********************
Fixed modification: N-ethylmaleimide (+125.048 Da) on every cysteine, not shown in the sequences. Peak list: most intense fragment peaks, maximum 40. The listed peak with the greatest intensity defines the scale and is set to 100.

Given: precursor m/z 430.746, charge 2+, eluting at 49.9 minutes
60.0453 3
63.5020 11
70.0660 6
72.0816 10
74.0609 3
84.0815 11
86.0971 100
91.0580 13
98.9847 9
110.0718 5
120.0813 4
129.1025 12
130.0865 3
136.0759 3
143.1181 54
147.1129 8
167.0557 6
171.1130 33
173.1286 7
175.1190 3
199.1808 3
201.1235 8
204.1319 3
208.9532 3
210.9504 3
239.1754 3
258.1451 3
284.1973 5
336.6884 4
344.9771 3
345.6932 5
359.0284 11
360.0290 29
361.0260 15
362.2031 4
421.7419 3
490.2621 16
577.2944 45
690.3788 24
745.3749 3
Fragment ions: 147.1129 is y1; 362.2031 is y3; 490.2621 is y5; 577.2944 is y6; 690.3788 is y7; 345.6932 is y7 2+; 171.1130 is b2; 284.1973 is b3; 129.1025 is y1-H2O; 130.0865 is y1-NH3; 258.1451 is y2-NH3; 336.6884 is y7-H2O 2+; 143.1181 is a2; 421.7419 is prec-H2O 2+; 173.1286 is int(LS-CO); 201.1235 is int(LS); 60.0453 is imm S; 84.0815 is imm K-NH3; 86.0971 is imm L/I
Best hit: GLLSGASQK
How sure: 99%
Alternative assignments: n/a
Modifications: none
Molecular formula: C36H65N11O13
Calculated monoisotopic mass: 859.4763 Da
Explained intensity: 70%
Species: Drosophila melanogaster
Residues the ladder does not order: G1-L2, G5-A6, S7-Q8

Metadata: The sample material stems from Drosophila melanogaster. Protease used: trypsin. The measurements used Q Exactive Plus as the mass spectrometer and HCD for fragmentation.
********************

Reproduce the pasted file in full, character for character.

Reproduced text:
Fixed modification: N-ethylmaleimide (+125.048 Da) on every cysteine, not shown in the sequences. Peak list: most intense fragment peaks, maximum 40. The listed peak with the greatest intensity defines the scale and is set to 100.

Given: precursor m/z 430.746, charge 2+, eluting at 49.9 minutes
60.0453 3
63.5020 11
70.0660 6
72.0816 10
74.0609 3
84.0815 11
86.0971 100
91.0580 13
98.9847 9
110.0718 5
120.0813 4
129.1025 12
130.0865 3
136.0759 3
143.1181 54
147.1129 8
167.0557 6
171.1130 33
173.1286 7
175.1190 3
199.1808 3
201.1235 8
204.1319 3
208.9532 3
210.9504 3
239.1754 3
258.1451 3
284.1973 5
336.6884 4
344.9771 3
345.6932 5
359.0284 11
360.0290 29
361.0260 15
362.2031 4
421.7419 3
490.2621 16
577.2944 45
690.3788 24
745.3749 3
Fragment ions: 147.1129 is y1; 362.2031 is y3; 490.2621 is y5; 577.2944 is y6; 690.3788 is y7; 345.6932 is y7 2+; 171.1130 is b2; 284.1973 is b3; 129.1025 is y1-H2O; 130.0865 is y1-NH3; 258.1451 is y2-NH3; 336.6884 is y7-H2O 2+; 143.1181 is a2; 421.7419 is prec-H2O 2+; 173.1286 is int(LS-CO); 201.1235 is int(LS); 60.0453 is imm S; 84.0815 is imm K-NH3; 86.0971 is imm L/I
Best hit: GLLSGASQK
How sure: 99%
Alternative assignments: n/a
Modifications: none
Molecular formula: C36H65N11O13
Calculated monoisotopic mass: 859.4763 Da
Explained intensity: 70%
Species: Drosophila melanogaster
Residues the ladder does not order: G1-L2, G5-A6, S7-Q8

Metadata: The sample material stems from Drosophila melanogaster. Protease used: trypsin. The measurements used Q Exactive Plus as the mass spectrometer and HCD for fragmentation.